Choose a solicitor


It’s important to have all your paperwork in order and choose a solicitor or a conveyancer to help with the legal transfer of the property to keep the buying and selling process on track and on time. It’s important you pick the right


solicitor for you


and recommendations from friends or family are a great starting point, but most estate agents will be able to recommend a local solicitor or conveyancer if you’re struggling to find one. Customer review websites


like TrustPilot or Feefo can also be helpful when searching for reputable companies with honest customer feedback. It’s advisable to get a couple of quotes first and ask for a full break down so that you can make a direct comparison. Make sure you check whether the total cost will be a fixed or if it could vary according to the workload. And the final price should be inclusive of everything necessary to complete the sale, including searches, monetary transfers, stamp duty or land tax costs and Land Registry fees.


Waiting for an offer


The selling process can be a waiting game. While you may have initial interest, offers can fall through so it's wise to try not to get too excited when you receive an offer. There is still a long process that follows and until you exchange, you can never guarantee if the sale is going to go ahead. When you get an offer on your home, take your time, discuss it thoroughly and make sure it’s right for you. Remember to look for buyers who are organised, trying to avoid timewasters at all costs. These can be difficult to spot, but tell- tale signs include not having everything ready to go, such as a mortgage in principle.


Negotiate the contract Once you have received an offer, you'll need to work with your solicitor to decide all the finer details, everything from what fixtures and fittings will be included in the sale to how long will be allowed between exchange and completion. No doubt the buyer will have some queries regarding the sale and the property which can take time to overcome. The average property transaction takes around 14-16 weeks, from start to finish, provided there are no major setbacks along the way.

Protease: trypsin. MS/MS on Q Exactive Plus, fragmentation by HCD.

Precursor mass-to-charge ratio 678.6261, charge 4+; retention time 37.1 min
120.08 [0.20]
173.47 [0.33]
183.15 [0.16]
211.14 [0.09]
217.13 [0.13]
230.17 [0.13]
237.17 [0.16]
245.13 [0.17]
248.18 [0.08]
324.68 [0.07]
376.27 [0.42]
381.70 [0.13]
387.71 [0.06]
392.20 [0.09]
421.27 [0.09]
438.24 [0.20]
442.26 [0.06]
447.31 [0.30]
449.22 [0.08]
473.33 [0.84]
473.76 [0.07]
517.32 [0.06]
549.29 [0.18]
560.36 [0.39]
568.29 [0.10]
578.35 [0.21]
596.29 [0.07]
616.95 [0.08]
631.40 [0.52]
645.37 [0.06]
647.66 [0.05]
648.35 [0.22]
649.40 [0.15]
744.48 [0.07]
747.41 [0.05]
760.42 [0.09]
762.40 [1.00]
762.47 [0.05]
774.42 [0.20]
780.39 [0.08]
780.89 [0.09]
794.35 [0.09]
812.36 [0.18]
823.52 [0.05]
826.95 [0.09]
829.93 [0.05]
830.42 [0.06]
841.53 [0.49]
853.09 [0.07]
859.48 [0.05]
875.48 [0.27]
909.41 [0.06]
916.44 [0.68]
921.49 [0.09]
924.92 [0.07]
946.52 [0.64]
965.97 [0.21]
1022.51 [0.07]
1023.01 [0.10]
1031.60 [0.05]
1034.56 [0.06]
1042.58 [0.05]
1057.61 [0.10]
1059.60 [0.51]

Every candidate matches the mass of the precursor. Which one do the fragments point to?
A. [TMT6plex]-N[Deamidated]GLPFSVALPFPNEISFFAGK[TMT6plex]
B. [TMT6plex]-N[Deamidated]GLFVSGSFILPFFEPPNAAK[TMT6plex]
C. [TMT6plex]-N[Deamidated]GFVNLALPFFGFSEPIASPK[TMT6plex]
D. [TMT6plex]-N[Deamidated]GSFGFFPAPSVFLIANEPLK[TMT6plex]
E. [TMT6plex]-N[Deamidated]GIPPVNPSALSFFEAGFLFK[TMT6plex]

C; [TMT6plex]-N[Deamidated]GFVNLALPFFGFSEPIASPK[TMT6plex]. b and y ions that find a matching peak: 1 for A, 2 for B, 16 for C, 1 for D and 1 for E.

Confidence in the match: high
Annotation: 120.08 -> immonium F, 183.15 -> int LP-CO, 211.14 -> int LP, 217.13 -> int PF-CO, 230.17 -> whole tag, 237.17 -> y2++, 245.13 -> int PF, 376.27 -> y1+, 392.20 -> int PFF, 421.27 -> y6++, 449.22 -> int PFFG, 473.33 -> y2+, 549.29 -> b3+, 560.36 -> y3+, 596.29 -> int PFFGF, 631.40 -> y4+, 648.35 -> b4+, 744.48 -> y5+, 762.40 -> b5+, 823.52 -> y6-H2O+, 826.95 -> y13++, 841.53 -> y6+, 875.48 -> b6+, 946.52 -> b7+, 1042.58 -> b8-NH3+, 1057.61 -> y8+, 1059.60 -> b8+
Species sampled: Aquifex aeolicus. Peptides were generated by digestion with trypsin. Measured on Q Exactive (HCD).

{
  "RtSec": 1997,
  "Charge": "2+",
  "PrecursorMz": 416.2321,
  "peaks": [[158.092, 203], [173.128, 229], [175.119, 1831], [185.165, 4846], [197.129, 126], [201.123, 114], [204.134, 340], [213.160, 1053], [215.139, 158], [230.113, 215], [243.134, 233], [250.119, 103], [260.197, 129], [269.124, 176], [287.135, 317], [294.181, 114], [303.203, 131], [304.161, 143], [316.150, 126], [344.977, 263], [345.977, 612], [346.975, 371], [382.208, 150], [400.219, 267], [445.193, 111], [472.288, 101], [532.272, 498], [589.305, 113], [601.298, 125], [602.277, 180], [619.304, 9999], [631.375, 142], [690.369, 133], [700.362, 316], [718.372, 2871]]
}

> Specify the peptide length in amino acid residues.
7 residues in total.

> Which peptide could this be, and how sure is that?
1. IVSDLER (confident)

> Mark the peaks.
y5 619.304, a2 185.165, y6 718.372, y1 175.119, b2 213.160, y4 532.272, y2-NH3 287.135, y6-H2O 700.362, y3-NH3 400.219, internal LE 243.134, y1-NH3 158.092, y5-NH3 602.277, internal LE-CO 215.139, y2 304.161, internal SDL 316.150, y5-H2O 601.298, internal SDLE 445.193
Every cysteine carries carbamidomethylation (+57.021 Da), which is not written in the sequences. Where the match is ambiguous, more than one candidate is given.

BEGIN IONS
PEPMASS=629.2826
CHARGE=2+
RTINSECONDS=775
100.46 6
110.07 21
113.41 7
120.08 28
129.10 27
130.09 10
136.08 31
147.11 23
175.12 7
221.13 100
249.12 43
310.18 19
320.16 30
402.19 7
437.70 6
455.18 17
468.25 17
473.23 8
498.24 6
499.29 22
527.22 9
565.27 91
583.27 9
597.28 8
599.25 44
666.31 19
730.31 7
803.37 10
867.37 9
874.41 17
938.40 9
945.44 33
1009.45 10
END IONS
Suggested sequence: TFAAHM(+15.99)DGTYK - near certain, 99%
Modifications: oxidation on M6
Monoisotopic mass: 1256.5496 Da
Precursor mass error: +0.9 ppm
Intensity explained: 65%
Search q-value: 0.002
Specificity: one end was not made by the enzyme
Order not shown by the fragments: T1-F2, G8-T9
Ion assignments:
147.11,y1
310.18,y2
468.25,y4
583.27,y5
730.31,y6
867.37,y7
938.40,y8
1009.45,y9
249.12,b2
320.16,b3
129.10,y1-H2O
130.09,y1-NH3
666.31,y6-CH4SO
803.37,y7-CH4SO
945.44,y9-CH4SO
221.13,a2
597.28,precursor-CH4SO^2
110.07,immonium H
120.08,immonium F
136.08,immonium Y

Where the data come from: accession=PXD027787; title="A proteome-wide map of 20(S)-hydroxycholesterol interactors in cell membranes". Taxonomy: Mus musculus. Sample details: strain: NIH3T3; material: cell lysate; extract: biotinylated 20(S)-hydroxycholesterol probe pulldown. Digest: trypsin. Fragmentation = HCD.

Exchange and complete Exchanging contracts is the moment you've been working towards, as it's when your buyer pays a deposit and it becomes legally binding. You'll need to move all your belongings out promptly and drop your key at the estate agent's, ready for them to give to your buyer. If you're buying another property, it's easiest if you can complete your purchase on the same day as you complete your sale - that way you can move all your belongings from A to B without needing to put them in storage.


83% of


millennials say buy-to-let property still worthwhile


investment Despite a stagnant property market, a new survey has revealed that 75% of people still believe that investing in buy-to-let is worthwhile. Among millennials the number was even higher with 83% saying they considered it to be a good investment and more than a third of them saying they would use the investment as a pension. Te survey, which was carried out by Perrys Chartered Accountants, also revealed that uncertainty due to Brexit (28%) and increased tax and stamp duty rates (29%) were the main reasons why investors would be put off. In recent years, landlords have seen an increase in taxes on buy-to-let properties including stamp duty rates and income tax. Meanwhile, buy-to-let mortgages have become more difficult to obtain. Property prices in London – traditionally an indicator for how the market will fare in the rest of the country – have started to dip. Despite this, 76% of Londoners would still consider investing. Donna McCreadie, who is a buy-to-let tax specialist at Perrys, said: “Buy-to-let is still a solid long term investment despite what current market indications and the drop off in purchases might suggest. It’s interesting that the younger generation still sees it as a way to plan financially for the future. However, there are many things to consider before jumping in, including stamp duty charges, how income tax might be affected and what the return on the investment is likely to be.” Donna added: “Investing in a property is a long term plan rather than a quick fix to financial freedom so it’s important to gather as much information as possible and speak to a professional tax specialist and mortgage advisor before making a commitment.”


New Homes Wales and the South West